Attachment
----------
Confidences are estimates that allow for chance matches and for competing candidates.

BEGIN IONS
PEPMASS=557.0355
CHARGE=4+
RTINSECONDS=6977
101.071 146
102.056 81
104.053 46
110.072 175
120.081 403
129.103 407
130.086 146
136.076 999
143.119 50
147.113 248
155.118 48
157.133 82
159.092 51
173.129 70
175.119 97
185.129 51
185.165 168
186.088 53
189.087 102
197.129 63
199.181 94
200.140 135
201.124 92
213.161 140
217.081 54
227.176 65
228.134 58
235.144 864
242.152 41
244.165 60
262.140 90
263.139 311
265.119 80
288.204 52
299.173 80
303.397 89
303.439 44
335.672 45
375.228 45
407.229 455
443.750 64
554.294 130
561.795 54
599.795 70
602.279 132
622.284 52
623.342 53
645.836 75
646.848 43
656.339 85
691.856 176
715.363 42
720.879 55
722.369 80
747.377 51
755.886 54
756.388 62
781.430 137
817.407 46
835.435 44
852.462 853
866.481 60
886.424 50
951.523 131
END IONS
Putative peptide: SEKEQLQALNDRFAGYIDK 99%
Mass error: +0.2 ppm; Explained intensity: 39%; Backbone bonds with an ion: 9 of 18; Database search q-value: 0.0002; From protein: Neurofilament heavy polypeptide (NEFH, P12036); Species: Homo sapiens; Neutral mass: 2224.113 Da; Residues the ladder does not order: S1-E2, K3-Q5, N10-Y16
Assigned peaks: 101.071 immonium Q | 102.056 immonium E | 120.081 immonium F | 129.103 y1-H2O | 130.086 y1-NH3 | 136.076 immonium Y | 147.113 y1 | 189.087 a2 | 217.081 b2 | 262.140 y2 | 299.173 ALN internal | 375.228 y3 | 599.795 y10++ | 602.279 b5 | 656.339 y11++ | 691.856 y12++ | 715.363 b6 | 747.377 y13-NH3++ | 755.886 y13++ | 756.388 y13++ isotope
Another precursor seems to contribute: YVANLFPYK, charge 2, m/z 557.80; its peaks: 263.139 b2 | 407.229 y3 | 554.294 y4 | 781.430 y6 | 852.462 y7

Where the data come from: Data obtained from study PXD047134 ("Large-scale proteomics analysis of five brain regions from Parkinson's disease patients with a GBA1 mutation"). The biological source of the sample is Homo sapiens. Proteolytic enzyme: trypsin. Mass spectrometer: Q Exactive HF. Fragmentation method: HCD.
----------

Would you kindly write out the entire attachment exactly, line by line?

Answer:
Confidences are estimates that allow for chance matches and for competing candidates.

BEGIN IONS
PEPMASS=557.0355
CHARGE=4+
RTINSECONDS=6977
101.071 146
102.056 81
104.053 46
110.072 175
120.081 403
129.103 407
130.086 146
136.076 999
143.119 50
147.113 248
155.118 48
157.133 82
159.092 51
173.129 70
175.119 97
185.129 51
185.165 168
186.088 53
189.087 102
197.129 63
199.181 94
200.140 135
201.124 92
213.161 140
217.081 54
227.176 65
228.134 58
235.144 864
242.152 41
244.165 60
262.140 90
263.139 311
265.119 80
288.204 52
299.173 80
303.397 89
303.439 44
335.672 45
375.228 45
407.229 455
443.750 64
554.294 130
561.795 54
599.795 70
602.279 132
622.284 52
623.342 53
645.836 75
646.848 43
656.339 85
691.856 176
715.363 42
720.879 55
722.369 80
747.377 51
755.886 54
756.388 62
781.430 137
817.407 46
835.435 44
852.462 853
866.481 60
886.424 50
951.523 131
END IONS
Putative peptide: SEKEQLQALNDRFAGYIDK 99%
Mass error: +0.2 ppm; Explained intensity: 39%; Backbone bonds with an ion: 9 of 18; Database search q-value: 0.0002; From protein: Neurofilament heavy polypeptide (NEFH, P12036); Species: Homo sapiens; Neutral mass: 2224.113 Da; Residues the ladder does not order: S1-E2, K3-Q5, N10-Y16
Assigned peaks: 101.071 immonium Q | 102.056 immonium E | 120.081 immonium F | 129.103 y1-H2O | 130.086 y1-NH3 | 136.076 immonium Y | 147.113 y1 | 189.087 a2 | 217.081 b2 | 262.140 y2 | 299.173 ALN internal | 375.228 y3 | 599.795 y10++ | 602.279 b5 | 656.339 y11++ | 691.856 y12++ | 715.363 b6 | 747.377 y13-NH3++ | 755.886 y13++ | 756.388 y13++ isotope
Another precursor seems to contribute: YVANLFPYK, charge 2, m/z 557.80; its peaks: 263.139 b2 | 407.229 y3 | 554.294 y4 | 781.430 y6 | 852.462 y7

Where the data come from: Data obtained from study PXD047134 ("Large-scale proteomics analysis of five brain regions from Parkinson's disease patients with a GBA1 mutation"). The biological source of the sample is Homo sapiens. Proteolytic enzyme: trypsin. Mass spectrometer: Q Exactive HF. Fragmentation method: HCD.